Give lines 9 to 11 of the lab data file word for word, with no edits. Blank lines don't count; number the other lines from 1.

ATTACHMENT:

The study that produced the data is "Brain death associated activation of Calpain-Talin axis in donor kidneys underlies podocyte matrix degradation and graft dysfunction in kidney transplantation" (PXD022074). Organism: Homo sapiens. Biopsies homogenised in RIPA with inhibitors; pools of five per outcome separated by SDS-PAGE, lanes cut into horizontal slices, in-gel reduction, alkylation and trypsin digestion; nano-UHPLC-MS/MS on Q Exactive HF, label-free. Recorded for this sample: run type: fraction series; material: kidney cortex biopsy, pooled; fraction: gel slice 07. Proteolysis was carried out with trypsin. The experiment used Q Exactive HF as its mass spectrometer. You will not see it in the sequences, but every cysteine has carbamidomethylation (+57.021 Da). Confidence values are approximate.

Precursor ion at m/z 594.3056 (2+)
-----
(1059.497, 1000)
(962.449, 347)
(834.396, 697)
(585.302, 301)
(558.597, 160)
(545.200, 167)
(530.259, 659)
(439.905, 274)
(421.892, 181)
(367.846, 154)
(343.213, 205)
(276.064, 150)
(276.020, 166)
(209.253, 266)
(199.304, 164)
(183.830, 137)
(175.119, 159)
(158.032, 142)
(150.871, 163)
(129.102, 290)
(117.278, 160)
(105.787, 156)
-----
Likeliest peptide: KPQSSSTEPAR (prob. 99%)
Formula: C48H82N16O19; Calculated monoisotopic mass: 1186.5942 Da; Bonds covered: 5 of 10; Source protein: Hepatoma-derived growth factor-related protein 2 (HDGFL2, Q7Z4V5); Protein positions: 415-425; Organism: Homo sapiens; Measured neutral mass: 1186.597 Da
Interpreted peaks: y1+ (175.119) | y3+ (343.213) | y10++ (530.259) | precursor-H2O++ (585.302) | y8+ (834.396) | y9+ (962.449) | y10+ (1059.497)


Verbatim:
(545.200, 167)
(530.259, 659)
(439.905, 274)